play again?2. A doggy grin: I will admit it, I am now a total dog convert. Of course, I still love cats, and Cuca has no complaints when I stop to skritch him at that dry spot along his jawbone and behind his ears, but only a dog can make me smile when I’m all pouty inside. All it takes is that happy panting goofy grin to cause my droopy mouth to turn up at the corners, and before I know it, I’m grinning right back.

dapple path3. A forest path: I love the hush of the forest — where the ever-present hum of the city is drowned out by bird song and the sound of the wind in the trees. This is the song of the unwound road, which I have written about here, so I won’t repeat myself, except to say that this is one pleasure that I all too seldom allow myself. In fact, I have been doing way too little physical activity of any kind lately, so I hope we’ll have lots of time during our upcoming camping trip in Bon Echo for trail tramping!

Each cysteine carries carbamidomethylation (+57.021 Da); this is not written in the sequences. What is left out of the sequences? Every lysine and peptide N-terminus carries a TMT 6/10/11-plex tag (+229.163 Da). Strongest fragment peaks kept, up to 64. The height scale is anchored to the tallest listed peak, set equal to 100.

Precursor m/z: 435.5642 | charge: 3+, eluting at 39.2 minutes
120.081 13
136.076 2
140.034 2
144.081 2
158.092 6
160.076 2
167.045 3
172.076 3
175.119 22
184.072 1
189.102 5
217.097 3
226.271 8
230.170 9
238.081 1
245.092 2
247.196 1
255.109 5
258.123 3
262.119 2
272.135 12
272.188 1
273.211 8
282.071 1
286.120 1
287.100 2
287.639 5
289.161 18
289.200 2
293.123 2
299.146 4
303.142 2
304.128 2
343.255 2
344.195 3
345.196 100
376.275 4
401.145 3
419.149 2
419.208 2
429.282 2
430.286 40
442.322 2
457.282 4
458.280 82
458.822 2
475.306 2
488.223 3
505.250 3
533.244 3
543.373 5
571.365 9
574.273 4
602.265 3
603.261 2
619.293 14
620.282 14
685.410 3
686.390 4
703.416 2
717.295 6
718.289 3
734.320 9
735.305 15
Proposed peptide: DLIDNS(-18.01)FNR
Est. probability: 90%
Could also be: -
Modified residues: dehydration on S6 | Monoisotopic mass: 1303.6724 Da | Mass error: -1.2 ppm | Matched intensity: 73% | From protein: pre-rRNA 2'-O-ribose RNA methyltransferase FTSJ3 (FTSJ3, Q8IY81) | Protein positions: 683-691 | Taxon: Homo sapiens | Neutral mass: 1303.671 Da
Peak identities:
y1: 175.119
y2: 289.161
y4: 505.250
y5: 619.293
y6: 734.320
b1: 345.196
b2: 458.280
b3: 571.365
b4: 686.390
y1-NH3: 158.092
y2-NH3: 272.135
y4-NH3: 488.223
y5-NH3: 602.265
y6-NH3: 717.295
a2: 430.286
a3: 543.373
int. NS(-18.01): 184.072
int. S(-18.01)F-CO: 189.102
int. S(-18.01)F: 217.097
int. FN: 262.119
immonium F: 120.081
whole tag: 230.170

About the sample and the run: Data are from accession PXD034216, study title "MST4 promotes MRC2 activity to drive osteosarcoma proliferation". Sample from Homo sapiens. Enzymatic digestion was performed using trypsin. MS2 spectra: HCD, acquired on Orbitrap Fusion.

family fun 34. A good meal with good company: I may be good at multi-tasking, but all too often I’m trying to read or work on the computer while I’m eating… or should I say, “wolfing my food”. I seldom take time for breakfast at home, ending up most days with a muffin and coffee at my desk at work, and that’s where my lunch often is as well. Then at home, there’s blogs and e-mails and other computer business to swallow up yet another meal time. How marvelous then when my partner and I actually take the time to sit down and eat and talk and spend a meal together, whether at home or at the pub, with friends or by ourselves. Sometimes it’s only then that I truly relax. (Or maybe that’s just the glass of cheer talking.)

the cat and the piano5. Music: I’m a trained musician, but I’ve stopped playing music myself, at least for the time being. (That’s another blog for another time.) Yet I can’t help being moved by music. I love so many styles, and I don’t always know what’s going to hit me in the heart on a given day, whether it’s the sublime “Summertime” from Gershwin’s Porgy and Bess (that we were so fortunate to see in Paris), the joyful skip of a medieval dance tune (as played by the Toronto Consort, for example), the full-throated folk-song world fusion composition (such as a song by the Finnish group Värttinä), the aching pain-pleasure balancing act of a Puccini aria, or one of those comfortably familiar ’70s tunes that we can croon along with in wobbly harmony. Music touches me and moves me; it picks up my feet and my heart and my hopes.